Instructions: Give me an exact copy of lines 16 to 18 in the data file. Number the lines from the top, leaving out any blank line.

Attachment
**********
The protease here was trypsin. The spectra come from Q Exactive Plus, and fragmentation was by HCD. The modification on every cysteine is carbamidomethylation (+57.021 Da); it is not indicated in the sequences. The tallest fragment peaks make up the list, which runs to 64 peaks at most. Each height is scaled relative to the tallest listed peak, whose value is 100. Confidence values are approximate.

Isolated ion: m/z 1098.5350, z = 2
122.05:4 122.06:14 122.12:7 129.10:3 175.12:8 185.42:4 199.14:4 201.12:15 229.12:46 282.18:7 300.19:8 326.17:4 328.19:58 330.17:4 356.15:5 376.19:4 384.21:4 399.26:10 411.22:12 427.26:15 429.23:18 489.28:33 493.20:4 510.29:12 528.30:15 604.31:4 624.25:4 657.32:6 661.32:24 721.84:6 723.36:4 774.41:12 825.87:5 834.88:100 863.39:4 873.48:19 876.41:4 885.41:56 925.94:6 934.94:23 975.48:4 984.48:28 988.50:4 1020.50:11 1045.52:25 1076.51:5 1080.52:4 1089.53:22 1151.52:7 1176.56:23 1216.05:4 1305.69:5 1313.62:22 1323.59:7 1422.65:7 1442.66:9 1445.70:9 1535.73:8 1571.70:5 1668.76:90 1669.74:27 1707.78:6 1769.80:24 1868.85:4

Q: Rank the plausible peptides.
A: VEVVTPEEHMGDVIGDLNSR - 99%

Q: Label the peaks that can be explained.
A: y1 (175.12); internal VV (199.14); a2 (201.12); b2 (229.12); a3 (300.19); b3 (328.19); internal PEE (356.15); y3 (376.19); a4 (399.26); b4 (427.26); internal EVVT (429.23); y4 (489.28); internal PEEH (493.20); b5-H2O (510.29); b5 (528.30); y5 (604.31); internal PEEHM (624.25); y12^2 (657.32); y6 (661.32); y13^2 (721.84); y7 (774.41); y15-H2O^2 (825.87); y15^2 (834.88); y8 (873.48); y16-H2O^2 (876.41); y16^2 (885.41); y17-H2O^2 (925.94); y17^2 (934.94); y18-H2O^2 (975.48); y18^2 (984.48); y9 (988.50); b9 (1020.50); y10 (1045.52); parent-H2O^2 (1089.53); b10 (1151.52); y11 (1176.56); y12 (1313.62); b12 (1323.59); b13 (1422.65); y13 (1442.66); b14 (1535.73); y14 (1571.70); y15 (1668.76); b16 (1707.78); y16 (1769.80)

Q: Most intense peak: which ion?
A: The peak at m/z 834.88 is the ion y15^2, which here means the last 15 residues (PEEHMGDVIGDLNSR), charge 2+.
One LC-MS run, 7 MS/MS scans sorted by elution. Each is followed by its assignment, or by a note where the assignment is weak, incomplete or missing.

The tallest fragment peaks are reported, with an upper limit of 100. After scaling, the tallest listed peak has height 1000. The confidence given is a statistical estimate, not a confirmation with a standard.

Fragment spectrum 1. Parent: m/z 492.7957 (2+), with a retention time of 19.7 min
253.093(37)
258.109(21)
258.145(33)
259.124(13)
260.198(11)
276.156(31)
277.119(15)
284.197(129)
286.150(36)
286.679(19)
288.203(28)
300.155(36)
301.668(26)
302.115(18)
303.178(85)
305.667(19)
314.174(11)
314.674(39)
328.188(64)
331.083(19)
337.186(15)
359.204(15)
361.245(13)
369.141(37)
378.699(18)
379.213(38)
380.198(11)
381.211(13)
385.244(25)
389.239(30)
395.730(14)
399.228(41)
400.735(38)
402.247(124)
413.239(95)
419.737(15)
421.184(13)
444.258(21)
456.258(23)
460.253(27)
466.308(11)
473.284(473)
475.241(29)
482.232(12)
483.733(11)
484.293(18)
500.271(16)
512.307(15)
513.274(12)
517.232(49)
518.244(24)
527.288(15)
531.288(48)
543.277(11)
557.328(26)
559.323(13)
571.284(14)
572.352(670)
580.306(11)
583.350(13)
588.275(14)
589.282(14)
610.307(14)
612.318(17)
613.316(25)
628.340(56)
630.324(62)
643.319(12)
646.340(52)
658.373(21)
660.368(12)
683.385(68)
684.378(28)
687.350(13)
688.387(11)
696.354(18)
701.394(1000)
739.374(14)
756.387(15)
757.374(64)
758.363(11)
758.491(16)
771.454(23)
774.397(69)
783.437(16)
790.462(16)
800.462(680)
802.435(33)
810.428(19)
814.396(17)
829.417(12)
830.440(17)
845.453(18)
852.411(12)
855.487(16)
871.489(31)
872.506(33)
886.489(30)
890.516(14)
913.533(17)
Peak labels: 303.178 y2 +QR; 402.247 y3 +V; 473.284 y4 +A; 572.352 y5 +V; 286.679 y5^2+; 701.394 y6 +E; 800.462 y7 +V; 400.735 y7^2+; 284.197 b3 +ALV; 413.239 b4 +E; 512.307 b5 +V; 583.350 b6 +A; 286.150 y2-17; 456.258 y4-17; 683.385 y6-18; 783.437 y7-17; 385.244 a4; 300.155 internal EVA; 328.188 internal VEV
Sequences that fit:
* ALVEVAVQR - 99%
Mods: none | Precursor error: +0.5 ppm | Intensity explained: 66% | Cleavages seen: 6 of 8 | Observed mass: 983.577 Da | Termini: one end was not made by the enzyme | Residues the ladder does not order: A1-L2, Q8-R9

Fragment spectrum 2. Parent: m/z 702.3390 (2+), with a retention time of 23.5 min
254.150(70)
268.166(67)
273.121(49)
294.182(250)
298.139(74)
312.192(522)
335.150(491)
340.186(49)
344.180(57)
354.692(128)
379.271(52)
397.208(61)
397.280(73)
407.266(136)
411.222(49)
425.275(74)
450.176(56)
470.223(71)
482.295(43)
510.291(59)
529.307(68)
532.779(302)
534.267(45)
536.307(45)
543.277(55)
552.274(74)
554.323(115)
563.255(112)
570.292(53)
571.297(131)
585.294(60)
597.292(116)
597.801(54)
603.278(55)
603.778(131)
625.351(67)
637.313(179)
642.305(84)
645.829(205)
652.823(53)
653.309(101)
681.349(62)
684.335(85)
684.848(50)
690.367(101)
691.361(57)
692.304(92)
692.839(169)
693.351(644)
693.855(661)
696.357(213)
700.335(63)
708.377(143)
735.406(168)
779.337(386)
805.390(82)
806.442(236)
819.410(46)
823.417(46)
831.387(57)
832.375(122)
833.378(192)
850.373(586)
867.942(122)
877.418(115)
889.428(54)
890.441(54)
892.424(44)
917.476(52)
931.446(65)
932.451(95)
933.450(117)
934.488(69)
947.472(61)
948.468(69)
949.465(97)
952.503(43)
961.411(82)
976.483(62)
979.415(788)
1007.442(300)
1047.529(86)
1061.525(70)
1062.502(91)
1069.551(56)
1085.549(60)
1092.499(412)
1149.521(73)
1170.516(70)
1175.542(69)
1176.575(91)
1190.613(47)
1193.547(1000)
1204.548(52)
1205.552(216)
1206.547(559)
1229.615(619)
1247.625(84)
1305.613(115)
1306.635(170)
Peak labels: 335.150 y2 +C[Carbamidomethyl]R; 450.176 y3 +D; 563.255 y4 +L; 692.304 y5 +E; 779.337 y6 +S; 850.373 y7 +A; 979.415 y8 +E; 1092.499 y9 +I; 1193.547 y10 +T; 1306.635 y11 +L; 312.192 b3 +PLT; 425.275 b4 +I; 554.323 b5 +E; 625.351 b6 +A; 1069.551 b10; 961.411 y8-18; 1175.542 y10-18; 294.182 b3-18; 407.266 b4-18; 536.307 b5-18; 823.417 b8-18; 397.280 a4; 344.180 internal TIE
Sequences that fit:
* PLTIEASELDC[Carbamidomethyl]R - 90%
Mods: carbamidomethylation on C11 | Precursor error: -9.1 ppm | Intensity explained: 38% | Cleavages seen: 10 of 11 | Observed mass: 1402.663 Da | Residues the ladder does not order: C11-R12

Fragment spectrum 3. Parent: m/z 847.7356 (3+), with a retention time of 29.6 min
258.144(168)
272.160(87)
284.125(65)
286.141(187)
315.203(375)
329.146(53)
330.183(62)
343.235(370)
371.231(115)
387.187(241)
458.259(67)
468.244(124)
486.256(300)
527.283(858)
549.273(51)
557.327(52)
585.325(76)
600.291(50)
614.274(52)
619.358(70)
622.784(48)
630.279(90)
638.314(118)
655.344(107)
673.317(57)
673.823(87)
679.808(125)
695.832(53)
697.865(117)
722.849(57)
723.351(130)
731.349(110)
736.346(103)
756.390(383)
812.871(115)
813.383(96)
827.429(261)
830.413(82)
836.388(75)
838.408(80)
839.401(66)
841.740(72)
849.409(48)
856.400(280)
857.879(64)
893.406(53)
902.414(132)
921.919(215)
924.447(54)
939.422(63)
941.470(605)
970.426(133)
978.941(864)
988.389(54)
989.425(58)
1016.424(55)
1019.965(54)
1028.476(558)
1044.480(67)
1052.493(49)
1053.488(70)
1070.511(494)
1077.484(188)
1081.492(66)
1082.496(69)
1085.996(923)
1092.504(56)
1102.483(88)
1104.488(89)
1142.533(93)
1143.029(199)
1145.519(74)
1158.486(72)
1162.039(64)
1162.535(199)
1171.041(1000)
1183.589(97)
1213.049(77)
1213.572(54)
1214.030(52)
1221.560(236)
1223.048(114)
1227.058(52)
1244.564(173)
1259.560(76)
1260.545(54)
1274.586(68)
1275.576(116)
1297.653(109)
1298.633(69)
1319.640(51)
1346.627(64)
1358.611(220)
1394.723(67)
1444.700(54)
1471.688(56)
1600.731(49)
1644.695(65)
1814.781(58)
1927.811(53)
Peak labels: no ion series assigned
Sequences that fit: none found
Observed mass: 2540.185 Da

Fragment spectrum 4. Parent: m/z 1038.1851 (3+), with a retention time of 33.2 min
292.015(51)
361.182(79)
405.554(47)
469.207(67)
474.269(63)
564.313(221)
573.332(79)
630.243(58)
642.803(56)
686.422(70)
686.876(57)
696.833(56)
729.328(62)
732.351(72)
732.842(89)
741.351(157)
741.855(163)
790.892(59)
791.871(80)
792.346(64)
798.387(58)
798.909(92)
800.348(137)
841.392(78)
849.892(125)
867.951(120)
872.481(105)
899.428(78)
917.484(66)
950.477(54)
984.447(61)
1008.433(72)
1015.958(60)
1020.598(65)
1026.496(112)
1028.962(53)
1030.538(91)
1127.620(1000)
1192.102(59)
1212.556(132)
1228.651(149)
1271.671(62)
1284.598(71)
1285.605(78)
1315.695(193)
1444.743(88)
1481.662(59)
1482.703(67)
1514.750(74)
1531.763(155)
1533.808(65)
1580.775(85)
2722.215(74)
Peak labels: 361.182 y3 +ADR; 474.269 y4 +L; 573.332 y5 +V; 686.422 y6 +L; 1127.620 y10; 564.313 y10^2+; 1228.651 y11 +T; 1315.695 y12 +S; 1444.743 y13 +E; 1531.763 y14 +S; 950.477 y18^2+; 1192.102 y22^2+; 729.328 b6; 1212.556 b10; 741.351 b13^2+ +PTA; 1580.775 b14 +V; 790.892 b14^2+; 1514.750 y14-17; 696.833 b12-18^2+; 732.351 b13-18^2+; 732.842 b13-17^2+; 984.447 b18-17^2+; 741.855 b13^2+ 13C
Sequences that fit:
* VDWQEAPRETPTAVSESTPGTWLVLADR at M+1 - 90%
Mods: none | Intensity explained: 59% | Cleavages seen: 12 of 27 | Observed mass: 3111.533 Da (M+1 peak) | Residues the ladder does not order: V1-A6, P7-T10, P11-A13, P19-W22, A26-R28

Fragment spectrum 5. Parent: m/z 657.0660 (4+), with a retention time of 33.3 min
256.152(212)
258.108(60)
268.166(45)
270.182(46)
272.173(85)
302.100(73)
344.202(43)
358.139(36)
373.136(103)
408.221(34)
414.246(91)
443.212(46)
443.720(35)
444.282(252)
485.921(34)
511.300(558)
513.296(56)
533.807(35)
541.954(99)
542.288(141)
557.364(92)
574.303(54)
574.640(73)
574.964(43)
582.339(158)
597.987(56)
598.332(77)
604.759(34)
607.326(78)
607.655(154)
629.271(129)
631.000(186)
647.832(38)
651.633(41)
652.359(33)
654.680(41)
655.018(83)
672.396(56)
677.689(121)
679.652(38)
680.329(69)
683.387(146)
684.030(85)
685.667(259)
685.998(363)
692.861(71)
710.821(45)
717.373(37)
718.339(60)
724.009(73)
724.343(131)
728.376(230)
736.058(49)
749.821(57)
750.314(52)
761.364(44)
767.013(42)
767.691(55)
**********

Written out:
259.124(13)
260.198(11)
276.156(31)